Another more recent release, Craig Zobel's 'Compliance' is based on a true story so inconceivable and horrific that you'll question the reality in which we live. A man calls up a fast food chain and poses as a police officer, convincing the manager (Ann Dowd in a compelling and suitably layered performance) that an employee (Dreama Walker) has stolen from a customer. The man (Pat Healy) proceeds to systematically push the manager into holding her employee hostage, stripping her, and eventually leaving her in the care of others who are more susceptible to the caller's sinister suggestions.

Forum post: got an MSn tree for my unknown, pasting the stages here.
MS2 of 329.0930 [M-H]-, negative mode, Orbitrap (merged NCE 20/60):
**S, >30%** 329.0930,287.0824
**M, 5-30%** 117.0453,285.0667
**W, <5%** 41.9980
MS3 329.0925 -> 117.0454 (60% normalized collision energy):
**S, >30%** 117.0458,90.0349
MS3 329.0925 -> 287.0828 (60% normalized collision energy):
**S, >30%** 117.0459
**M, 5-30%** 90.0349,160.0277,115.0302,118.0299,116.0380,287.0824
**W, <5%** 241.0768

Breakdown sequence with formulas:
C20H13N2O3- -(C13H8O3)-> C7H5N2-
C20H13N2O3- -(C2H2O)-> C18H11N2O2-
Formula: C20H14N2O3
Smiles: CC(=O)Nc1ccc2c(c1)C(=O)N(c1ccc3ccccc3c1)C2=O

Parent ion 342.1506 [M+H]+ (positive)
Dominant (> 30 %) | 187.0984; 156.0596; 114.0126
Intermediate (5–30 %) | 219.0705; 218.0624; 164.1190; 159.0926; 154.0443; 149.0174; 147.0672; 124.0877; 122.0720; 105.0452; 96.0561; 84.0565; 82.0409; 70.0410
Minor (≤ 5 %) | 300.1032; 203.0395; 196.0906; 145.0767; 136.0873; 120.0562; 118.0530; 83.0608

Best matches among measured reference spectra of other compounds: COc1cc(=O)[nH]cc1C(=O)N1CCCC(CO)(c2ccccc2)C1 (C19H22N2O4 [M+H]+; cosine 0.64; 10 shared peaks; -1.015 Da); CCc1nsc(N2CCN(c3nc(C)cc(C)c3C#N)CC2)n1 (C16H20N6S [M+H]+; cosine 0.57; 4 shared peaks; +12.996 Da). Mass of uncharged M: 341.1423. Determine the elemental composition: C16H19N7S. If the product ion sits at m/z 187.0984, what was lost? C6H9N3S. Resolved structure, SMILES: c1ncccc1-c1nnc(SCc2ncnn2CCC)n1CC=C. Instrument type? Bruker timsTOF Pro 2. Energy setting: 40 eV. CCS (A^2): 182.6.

Based on a series of true events in which a man posed as a police officer and convinced fast food workers to strip, humiliate, and in some cases rape their co-workers and subordinates, 'Compliance' explores ideas of obedience and service in the context of the ultimate service industry. The most disturbing aspect of 'Compliance' is the reality from which it is based -- and it's also the very thing that turns so many people off from liking the film, finding the events, no matter how true, to be so patently unbelievable and deplorable. 'Compliance' is the type of film that raises interesting and important questions about complying with those we perceive as superior, and what we ourselves might do in a similar situation -- the truth is, those guilty of perpetrating these crimes under the influence of a man pretending to be a police officer are not much different from the rest of us. They'd never believe themselves capable of the very acts they committed.